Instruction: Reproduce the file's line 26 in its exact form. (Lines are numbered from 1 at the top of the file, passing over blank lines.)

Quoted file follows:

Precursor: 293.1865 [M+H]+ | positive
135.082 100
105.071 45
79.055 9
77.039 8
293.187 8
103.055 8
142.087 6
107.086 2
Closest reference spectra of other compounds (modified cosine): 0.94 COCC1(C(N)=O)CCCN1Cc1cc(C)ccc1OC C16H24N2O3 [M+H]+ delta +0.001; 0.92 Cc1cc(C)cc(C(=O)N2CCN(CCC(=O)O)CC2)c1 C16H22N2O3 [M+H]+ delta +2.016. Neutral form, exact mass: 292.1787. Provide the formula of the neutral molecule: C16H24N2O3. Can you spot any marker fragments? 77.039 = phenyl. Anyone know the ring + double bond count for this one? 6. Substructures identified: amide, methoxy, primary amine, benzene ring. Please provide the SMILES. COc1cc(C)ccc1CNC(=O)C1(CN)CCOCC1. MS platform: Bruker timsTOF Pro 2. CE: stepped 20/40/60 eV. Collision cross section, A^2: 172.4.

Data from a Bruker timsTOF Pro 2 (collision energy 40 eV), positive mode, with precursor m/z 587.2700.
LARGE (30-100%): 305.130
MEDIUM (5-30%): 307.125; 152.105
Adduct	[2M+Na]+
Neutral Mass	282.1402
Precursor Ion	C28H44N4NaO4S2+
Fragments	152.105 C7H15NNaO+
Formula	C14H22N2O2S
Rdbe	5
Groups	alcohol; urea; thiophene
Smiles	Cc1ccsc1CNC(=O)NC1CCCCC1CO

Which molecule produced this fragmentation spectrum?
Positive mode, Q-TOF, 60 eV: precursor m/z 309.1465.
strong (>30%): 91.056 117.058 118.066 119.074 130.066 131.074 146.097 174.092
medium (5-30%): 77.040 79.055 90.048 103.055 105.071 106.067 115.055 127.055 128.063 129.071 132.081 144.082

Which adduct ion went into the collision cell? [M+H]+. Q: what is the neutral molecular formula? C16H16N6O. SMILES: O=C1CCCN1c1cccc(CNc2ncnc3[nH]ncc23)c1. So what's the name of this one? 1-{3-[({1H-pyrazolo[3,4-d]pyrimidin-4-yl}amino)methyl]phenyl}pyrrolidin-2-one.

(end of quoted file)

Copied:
Which adduct ion went into the collision cell? [M+H]+. Q: what is the neutral molecular formula? C16H16N6O. SMILES: O=C1CCCN1c1cccc(CNc2ncnc3[nH]ncc23)c1. So what's the name of this one? 1-{3-[({1H-pyrazolo[3,4-d]pyrimidin-4-yl}amino)methyl]phenyl}pyrrolidin-2-one.